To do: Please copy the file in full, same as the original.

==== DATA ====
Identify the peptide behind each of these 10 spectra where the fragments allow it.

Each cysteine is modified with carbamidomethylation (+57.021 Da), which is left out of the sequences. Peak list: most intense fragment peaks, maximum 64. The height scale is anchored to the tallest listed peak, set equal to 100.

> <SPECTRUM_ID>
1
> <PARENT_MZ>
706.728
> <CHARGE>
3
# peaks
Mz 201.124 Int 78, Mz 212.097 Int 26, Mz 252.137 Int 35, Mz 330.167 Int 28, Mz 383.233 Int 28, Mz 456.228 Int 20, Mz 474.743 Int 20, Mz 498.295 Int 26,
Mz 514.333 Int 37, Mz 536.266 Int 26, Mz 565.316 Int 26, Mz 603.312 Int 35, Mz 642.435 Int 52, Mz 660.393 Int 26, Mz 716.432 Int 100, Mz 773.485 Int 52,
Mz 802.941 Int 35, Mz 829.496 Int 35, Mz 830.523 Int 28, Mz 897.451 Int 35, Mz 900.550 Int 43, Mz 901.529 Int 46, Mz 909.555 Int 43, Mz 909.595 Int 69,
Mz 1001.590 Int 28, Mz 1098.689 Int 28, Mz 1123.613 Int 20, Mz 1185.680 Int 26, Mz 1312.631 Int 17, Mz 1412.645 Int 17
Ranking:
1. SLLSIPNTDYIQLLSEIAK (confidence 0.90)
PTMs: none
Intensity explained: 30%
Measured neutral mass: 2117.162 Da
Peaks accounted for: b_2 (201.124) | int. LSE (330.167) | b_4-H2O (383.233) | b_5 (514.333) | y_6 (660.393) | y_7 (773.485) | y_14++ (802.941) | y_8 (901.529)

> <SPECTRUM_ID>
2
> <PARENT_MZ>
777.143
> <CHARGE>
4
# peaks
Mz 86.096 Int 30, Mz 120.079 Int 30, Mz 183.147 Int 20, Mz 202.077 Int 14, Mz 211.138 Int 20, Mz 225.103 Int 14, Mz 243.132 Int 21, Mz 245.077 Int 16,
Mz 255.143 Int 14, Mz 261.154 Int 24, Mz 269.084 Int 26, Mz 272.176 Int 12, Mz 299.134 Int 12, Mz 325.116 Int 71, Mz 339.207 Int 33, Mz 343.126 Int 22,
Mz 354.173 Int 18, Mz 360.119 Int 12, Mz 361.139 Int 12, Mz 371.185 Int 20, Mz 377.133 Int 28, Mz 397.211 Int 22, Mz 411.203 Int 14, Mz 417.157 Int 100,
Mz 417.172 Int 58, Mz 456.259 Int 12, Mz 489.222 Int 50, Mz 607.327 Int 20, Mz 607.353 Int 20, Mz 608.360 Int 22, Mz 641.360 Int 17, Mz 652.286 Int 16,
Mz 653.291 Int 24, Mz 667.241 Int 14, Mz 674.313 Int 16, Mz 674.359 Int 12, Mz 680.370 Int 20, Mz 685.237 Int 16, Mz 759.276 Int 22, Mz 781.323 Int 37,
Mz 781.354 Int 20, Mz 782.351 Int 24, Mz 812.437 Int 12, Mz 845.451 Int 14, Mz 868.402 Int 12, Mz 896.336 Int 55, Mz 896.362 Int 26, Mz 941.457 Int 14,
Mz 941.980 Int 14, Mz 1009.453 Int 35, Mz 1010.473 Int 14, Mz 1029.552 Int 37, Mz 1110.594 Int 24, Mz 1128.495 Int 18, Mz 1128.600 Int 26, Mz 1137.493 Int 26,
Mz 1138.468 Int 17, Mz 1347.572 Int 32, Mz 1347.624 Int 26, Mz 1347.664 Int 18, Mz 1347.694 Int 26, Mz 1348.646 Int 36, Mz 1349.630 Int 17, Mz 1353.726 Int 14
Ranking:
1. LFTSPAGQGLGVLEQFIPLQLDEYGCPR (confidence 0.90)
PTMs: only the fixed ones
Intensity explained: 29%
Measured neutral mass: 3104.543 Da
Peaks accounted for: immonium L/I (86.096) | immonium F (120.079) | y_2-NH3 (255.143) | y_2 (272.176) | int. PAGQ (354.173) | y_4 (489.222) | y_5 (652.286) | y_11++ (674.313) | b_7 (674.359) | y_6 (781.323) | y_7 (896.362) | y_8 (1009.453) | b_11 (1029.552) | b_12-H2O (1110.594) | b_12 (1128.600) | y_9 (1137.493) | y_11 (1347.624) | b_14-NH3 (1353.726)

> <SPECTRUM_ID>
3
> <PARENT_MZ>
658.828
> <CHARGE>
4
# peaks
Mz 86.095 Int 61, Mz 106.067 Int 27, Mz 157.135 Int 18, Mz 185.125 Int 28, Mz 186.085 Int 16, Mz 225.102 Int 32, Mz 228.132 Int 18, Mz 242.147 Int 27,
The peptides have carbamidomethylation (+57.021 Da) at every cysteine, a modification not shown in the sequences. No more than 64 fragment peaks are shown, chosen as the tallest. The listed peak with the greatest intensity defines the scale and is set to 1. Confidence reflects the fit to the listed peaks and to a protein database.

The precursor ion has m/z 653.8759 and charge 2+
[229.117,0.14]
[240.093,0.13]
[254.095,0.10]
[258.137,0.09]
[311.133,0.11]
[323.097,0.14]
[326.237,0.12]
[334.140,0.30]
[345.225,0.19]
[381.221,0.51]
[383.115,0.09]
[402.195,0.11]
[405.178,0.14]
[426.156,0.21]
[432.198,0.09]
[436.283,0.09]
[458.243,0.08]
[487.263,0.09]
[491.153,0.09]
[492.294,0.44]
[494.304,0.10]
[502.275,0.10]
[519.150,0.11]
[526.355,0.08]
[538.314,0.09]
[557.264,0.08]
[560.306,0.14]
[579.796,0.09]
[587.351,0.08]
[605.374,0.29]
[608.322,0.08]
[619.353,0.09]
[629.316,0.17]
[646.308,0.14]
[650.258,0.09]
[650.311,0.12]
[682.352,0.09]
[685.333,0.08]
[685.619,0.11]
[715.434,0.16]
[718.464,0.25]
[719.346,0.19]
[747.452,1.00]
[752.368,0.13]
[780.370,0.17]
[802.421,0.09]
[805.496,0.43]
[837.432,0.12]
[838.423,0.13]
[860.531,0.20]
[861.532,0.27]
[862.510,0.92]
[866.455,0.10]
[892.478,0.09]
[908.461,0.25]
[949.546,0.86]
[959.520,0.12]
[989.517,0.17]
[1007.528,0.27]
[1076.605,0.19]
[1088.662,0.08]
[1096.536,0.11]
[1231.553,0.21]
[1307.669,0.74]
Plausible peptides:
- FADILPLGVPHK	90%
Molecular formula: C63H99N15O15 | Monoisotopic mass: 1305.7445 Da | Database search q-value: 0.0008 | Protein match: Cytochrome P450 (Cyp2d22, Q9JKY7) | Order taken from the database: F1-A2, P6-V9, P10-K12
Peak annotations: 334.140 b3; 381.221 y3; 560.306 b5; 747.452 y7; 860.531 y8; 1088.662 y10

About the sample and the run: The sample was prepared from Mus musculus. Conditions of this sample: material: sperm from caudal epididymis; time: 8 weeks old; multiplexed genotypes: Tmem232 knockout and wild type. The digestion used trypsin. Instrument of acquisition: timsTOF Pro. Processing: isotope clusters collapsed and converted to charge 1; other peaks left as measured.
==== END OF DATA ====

Identify the peptide behind each of these 10 spectra where the fragments allow it.

Each cysteine is modified with carbamidomethylation (+57.021 Da), which is left out of the sequences. Peak list: most intense fragment peaks, maximum 64. The height scale is anchored to the tallest listed peak, set equal to 100.

> <SPECTRUM_ID>
1
> <PARENT_MZ>
706.728
> <CHARGE>
3
# peaks
Mz 201.124 Int 78, Mz 212.097 Int 26, Mz 252.137 Int 35, Mz 330.167 Int 28, Mz 383.233 Int 28, Mz 456.228 Int 20, Mz 474.743 Int 20, Mz 498.295 Int 26,
Mz 514.333 Int 37, Mz 536.266 Int 26, Mz 565.316 Int 26, Mz 603.312 Int 35, Mz 642.435 Int 52, Mz 660.393 Int 26, Mz 716.432 Int 100, Mz 773.485 Int 52,
Mz 802.941 Int 35, Mz 829.496 Int 35, Mz 830.523 Int 28, Mz 897.451 Int 35, Mz 900.550 Int 43, Mz 901.529 Int 46, Mz 909.555 Int 43, Mz 909.595 Int 69,
Mz 1001.590 Int 28, Mz 1098.689 Int 28, Mz 1123.613 Int 20, Mz 1185.680 Int 26, Mz 1312.631 Int 17, Mz 1412.645 Int 17
Ranking:
1. SLLSIPNTDYIQLLSEIAK (confidence 0.90)
PTMs: none
Intensity explained: 30%
Measured neutral mass: 2117.162 Da
Peaks accounted for: b_2 (201.124) | int. LSE (330.167) | b_4-H2O (383.233) | b_5 (514.333) | y_6 (660.393) | y_7 (773.485) | y_14++ (802.941) | y_8 (901.529)

> <SPECTRUM_ID>
2
> <PARENT_MZ>
777.143
> <CHARGE>
4
# peaks
Mz 86.096 Int 30, Mz 120.079 Int 30, Mz 183.147 Int 20, Mz 202.077 Int 14, Mz 211.138 Int 20, Mz 225.103 Int 14, Mz 243.132 Int 21, Mz 245.077 Int 16,
Mz 255.143 Int 14, Mz 261.154 Int 24, Mz 269.084 Int 26, Mz 272.176 Int 12, Mz 299.134 Int 12, Mz 325.116 Int 71, Mz 339.207 Int 33, Mz 343.126 Int 22,
Mz 354.173 Int 18, Mz 360.119 Int 12, Mz 361.139 Int 12, Mz 371.185 Int 20, Mz 377.133 Int 28, Mz 397.211 Int 22, Mz 411.203 Int 14, Mz 417.157 Int 100,
Mz 417.172 Int 58, Mz 456.259 Int 12, Mz 489.222 Int 50, Mz 607.327 Int 20, Mz 607.353 Int 20, Mz 608.360 Int 22, Mz 641.360 Int 17, Mz 652.286 Int 16,
Mz 653.291 Int 24, Mz 667.241 Int 14, Mz 674.313 Int 16, Mz 674.359 Int 12, Mz 680.370 Int 20, Mz 685.237 Int 16, Mz 759.276 Int 22, Mz 781.323 Int 37,
Mz 781.354 Int 20, Mz 782.351 Int 24, Mz 812.437 Int 12, Mz 845.451 Int 14, Mz 868.402 Int 12, Mz 896.336 Int 55, Mz 896.362 Int 26, Mz 941.457 Int 14,
Mz 941.980 Int 14, Mz 1009.453 Int 35, Mz 1010.473 Int 14, Mz 1029.552 Int 37, Mz 1110.594 Int 24, Mz 1128.495 Int 18, Mz 1128.600 Int 26, Mz 1137.493 Int 26,
Mz 1138.468 Int 17, Mz 1347.572 Int 32, Mz 1347.624 Int 26, Mz 1347.664 Int 18, Mz 1347.694 Int 26, Mz 1348.646 Int 36, Mz 1349.630 Int 17, Mz 1353.726 Int 14
Ranking:
1. LFTSPAGQGLGVLEQFIPLQLDEYGCPR (confidence 0.90)
PTMs: only the fixed ones
Intensity explained: 29%
Measured neutral mass: 3104.543 Da
Peaks accounted for: immonium L/I (86.096) | immonium F (120.079) | y_2-NH3 (255.143) | y_2 (272.176) | int. PAGQ (354.173) | y_4 (489.222) | y_5 (652.286) | y_11++ (674.313) | b_7 (674.359) | y_6 (781.323) | y_7 (896.362) | y_8 (1009.453) | b_11 (1029.552) | b_12-H2O (1110.594) | b_12 (1128.600) | y_9 (1137.493) | y_11 (1347.624) | b_14-NH3 (1353.726)

> <SPECTRUM_ID>
3
> <PARENT_MZ>
658.828
> <CHARGE>
4
# peaks
Mz 86.095 Int 61, Mz 106.067 Int 27, Mz 157.135 Int 18, Mz 185.125 Int 28, Mz 186.085 Int 16, Mz 225.102 Int 32, Mz 228.132 Int 18, Mz 242.147 Int 27,
The peptides have carbamidomethylation (+57.021 Da) at every cysteine, a modification not shown in the sequences. No more than 64 fragment peaks are shown, chosen as the tallest. The listed peak with the greatest intensity defines the scale and is set to 1. Confidence reflects the fit to the listed peaks and to a protein database.

The precursor ion has m/z 653.8759 and charge 2+
[229.117,0.14]
[240.093,0.13]
[254.095,0.10]
[258.137,0.09]
[311.133,0.11]
[323.097,0.14]
[326.237,0.12]
[334.140,0.30]
[345.225,0.19]
[381.221,0.51]
[383.115,0.09]
[402.195,0.11]
[405.178,0.14]
[426.156,0.21]
[432.198,0.09]
[436.283,0.09]
[458.243,0.08]
[487.263,0.09]
[491.153,0.09]
[492.294,0.44]
[494.304,0.10]
[502.275,0.10]
[519.150,0.11]
[526.355,0.08]
[538.314,0.09]
[557.264,0.08]
[560.306,0.14]
[579.796,0.09]
[587.351,0.08]
[605.374,0.29]
[608.322,0.08]
[619.353,0.09]
[629.316,0.17]
[646.308,0.14]
[650.258,0.09]
[650.311,0.12]
[682.352,0.09]
[685.333,0.08]
[685.619,0.11]
[715.434,0.16]
[718.464,0.25]
[719.346,0.19]
[747.452,1.00]
[752.368,0.13]
[780.370,0.17]
[802.421,0.09]
[805.496,0.43]
[837.432,0.12]
[838.423,0.13]
[860.531,0.20]
[861.532,0.27]
[862.510,0.92]
[866.455,0.10]
[892.478,0.09]
[908.461,0.25]
[949.546,0.86]
[959.520,0.12]
[989.517,0.17]
[1007.528,0.27]
[1076.605,0.19]
[1088.662,0.08]
[1096.536,0.11]
[1231.553,0.21]
[1307.669,0.74]
Plausible peptides:
- FADILPLGVPHK	90%
Molecular formula: C63H99N15O15 | Monoisotopic mass: 1305.7445 Da | Database search q-value: 0.0008 | Protein match: Cytochrome P450 (Cyp2d22, Q9JKY7) | Order taken from the database: F1-A2, P6-V9, P10-K12
Peak annotations: 334.140 b3; 381.221 y3; 560.306 b5; 747.452 y7; 860.531 y8; 1088.662 y10

About the sample and the run: The sample was prepared from Mus musculus. Conditions of this sample: material: sperm from caudal epididymis; time: 8 weeks old; multiplexed genotypes: Tmem232 knockout and wild type. The digestion used trypsin. Instrument of acquisition: timsTOF Pro. Processing: isotope clusters collapsed and converted to charge 1; other peaks left as measured.